Pathophysiological dimension of spinal pain

Soft tissue trauma to a person’s spine stimulate the peripheral nerves located within the muscles and joints of the spine. These nerves are typically ‘A-Delta’ or ‘C’ fibres and they may respond to a stimulus such as tissue injury or direct pressure. At the peripheral level of the nervous system, tissue damage may result in the release of chemical mediators such as potassium, prostaglandin and bradykinin. These chemicals facilitate inflammation as part of the response to injury and they may induce swelling and engorgement. In addition to this, they stimulate peripheral nerve endings and can induce hypersensitivity. Thus areas of tissue that have not been damaged directly may become sensitised ( this is know as hyperalgesia and allodynia.)

Changes to the nerves (or neuroplasticity) may occur within the spinal cord after a peripheral injury. There may be an expansion in the size of the receptive field of the secondary neuron, which means that the nerve will now respond to a stimulus from adjacent areas. The threshold required to generate an nociceptive impulse (or pain signal) is reduced and in addition to this the impulse produced is of greater size and lasts longer than before. There is also a lowering of pain thresholds so that a previously painless stimulus can now trigger neural impulses (pain signals) thus leading to the sensation of pain.

Injury and pain itself can increase muscle tension around the spine and even trigger spasm of adjacent muscles. This is thought to be a primitive protective mechanism akin to the splinting of an injured body part. However, the tension may outlast the injury and actually exacerbate the symptoms. This may be associated with changes in posture and biomechanics that perpetuate the cycle of back pain.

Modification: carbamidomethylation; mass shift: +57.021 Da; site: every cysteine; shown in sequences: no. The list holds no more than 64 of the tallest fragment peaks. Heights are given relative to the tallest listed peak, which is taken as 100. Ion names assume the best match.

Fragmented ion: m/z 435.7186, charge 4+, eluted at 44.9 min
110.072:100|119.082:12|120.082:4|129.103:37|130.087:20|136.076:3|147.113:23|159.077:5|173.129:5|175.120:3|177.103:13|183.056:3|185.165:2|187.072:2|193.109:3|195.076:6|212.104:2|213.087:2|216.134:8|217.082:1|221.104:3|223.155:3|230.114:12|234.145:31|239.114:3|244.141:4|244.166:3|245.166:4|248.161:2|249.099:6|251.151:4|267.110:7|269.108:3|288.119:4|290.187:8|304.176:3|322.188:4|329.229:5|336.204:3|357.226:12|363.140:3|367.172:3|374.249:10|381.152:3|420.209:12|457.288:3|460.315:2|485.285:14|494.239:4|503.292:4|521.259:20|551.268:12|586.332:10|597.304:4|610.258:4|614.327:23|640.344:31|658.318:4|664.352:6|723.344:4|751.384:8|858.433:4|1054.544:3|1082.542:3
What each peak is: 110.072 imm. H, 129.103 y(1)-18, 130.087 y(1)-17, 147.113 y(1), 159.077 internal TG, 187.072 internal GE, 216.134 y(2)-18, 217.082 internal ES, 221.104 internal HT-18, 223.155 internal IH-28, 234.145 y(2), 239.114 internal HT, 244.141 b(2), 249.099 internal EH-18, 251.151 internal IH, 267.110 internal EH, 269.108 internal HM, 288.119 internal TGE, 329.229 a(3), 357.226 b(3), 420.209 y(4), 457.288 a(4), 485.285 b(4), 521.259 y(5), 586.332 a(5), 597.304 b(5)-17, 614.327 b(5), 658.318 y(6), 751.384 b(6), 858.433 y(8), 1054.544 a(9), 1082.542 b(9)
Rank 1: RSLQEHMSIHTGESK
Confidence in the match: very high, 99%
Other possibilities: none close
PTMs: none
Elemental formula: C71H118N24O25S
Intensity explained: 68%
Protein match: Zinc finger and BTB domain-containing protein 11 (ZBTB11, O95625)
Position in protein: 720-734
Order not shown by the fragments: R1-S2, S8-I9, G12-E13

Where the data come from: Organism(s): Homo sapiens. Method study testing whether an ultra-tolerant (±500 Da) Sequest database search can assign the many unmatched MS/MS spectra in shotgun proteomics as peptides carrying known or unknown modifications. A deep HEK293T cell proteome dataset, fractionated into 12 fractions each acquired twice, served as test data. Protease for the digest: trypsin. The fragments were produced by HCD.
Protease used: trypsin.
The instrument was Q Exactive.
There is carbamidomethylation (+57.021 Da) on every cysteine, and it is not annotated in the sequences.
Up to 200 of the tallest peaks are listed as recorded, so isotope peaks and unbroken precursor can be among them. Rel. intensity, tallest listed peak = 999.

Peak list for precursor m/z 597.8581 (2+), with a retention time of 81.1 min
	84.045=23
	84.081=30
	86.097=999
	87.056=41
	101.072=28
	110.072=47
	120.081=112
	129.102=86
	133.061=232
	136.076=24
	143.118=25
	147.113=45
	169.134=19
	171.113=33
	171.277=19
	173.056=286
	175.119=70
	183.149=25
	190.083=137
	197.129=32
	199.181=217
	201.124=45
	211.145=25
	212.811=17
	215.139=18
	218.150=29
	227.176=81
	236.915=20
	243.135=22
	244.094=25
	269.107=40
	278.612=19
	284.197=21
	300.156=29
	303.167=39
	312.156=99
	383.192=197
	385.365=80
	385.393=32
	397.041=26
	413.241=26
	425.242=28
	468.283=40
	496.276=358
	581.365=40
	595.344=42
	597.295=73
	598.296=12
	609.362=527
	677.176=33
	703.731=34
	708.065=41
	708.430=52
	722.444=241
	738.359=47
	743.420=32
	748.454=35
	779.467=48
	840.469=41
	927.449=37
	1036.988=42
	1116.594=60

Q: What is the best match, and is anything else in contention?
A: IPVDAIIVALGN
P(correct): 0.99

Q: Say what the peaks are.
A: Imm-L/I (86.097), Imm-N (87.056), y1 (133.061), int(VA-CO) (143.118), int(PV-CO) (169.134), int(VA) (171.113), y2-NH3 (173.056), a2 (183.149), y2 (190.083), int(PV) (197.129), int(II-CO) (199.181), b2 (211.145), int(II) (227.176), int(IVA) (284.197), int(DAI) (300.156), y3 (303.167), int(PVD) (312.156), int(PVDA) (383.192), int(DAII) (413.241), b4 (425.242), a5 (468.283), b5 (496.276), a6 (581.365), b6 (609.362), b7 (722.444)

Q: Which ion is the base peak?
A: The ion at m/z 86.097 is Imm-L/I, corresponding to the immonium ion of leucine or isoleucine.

The spine is a dynamic and sophisticated structure and physical activity is important to maintain optimal function even in the presence of back pain. If the patient rests too much following an injury this may worsen the condition by allowing loss of muscle strength. Specifically, stabilising muscles may be less effective in preventing joint wear and tear and may fatigue more easily and generate discomfort in their own right. Patients who remain active and strengthen the muscles of their back have a better outcome than those who rely on passive treatments.

The results of radiological investigations do not always correlate with reported symptoms and signs. Indeed, some people in severe pain will have no demonstrable pathology on imaging, while many others will have visible abnormalities on their scans and yet have minimal symptoms and signs. In addition, abnormalities such as intervertebral disc bulges may come and go. The role of surgical discectomy in patients complaining of low back pain with radiculopathy is controversial and in most people, symptoms will resolve with or without invasive surgical intervention.

The best approach for the management of spinal pain is one that incorporates assessments and interventions that consider the patient as a whole. A management strategy for back pain should be tailored to an individual’s requirements and aimed at helping the patient to cope with their symptoms.

The mainstay of a management plan should involve physical rehabilitation; the promotion of regular moderate exercises and resumption of normal activities where possible. Drug therapy may also give some relief. Taking analgesics regularly such as paracetamol and non-steroidal anti-inflammatories is associated with better symptom control than taking them erratically. It can be worth exploring alternative drugs in order to optimise analgesia to facilitate physical rehabilitation, such as tramadol. If chronic nerve pain is suspected, anti-neuropathic pain drugs should be tried such as pregabalin, gabapentin or nortriptyline. Procedures such as facet joint injections and specialised epidural steroid injections may give also selected patients significant relief in the hands of skilled operators